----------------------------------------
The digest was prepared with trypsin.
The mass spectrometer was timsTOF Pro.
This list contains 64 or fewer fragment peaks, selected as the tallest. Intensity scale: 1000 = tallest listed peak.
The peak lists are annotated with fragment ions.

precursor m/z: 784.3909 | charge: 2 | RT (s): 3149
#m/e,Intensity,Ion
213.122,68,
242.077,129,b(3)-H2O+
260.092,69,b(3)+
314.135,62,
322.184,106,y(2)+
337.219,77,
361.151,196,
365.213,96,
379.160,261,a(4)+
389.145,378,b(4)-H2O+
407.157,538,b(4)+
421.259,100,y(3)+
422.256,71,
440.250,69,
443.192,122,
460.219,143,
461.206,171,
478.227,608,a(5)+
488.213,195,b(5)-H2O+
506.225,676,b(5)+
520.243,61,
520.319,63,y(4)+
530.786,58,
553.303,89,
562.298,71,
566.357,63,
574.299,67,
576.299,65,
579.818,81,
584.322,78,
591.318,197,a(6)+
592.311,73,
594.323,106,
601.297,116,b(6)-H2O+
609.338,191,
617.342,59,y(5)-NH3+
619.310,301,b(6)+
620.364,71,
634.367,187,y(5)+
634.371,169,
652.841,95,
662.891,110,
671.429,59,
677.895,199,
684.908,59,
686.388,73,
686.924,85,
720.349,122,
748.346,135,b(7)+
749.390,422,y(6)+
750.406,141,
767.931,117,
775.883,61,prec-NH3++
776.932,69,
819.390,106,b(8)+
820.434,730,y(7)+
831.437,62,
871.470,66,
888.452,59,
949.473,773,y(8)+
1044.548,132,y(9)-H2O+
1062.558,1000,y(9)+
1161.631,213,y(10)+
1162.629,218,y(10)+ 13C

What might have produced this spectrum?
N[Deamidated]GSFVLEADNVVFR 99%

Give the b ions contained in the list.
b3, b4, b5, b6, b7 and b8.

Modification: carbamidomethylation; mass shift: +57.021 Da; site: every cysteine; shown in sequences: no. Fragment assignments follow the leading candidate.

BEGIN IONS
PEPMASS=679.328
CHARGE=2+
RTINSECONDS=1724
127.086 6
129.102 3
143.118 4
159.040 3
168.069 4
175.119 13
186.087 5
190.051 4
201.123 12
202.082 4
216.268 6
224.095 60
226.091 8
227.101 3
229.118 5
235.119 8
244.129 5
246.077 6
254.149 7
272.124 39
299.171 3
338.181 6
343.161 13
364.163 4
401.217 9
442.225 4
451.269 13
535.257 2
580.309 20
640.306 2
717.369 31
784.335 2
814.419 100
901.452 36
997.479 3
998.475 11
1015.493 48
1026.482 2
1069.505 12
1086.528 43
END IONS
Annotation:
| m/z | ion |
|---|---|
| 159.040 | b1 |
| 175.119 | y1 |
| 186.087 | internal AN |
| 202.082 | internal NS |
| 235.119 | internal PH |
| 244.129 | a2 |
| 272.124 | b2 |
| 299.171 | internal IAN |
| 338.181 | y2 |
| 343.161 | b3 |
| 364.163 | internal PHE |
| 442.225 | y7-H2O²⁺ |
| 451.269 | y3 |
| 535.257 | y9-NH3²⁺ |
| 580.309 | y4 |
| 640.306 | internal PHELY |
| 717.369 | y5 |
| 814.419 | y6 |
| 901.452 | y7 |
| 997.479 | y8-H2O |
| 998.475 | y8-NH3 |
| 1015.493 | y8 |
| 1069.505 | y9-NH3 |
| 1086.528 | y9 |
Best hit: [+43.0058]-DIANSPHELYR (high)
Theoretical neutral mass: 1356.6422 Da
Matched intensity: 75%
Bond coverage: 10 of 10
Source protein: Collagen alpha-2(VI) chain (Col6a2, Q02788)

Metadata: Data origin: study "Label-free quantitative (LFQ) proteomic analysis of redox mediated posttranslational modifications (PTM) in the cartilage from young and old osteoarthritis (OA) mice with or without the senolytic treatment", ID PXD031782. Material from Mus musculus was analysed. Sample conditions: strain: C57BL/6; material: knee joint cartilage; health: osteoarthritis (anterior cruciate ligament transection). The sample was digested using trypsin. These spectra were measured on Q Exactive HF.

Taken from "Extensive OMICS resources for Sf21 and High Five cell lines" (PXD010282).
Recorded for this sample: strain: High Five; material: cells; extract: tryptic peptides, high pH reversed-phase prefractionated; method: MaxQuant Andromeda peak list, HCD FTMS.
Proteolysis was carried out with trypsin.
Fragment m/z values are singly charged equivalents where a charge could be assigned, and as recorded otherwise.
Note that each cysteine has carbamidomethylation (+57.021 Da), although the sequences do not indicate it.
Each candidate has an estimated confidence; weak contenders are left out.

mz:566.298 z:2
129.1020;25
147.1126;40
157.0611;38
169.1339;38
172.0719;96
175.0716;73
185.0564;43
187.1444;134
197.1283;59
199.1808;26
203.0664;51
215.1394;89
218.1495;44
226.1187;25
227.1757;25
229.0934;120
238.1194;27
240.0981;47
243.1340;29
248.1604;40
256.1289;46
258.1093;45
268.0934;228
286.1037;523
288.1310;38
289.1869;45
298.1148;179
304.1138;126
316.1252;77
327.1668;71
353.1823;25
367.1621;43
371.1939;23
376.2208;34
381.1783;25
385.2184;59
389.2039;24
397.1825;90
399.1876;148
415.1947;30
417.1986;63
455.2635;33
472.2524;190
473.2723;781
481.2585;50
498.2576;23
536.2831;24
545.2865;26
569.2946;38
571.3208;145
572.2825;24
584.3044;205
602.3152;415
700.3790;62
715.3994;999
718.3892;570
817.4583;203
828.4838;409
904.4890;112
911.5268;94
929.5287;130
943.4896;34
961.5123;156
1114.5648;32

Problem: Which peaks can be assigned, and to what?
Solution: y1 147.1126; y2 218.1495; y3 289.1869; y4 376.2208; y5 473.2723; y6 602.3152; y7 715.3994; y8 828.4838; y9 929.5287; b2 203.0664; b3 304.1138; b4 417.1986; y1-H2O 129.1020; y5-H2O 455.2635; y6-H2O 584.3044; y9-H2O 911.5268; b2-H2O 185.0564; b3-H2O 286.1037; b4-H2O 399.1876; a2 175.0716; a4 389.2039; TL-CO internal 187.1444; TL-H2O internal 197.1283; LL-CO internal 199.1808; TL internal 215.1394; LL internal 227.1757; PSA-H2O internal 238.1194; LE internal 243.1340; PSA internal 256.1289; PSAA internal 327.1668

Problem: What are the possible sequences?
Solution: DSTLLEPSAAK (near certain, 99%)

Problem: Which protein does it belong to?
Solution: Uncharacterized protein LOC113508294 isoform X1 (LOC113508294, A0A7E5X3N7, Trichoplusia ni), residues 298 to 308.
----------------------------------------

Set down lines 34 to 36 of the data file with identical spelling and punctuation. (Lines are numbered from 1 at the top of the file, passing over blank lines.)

576.299,65,
579.818,81,
584.322,78,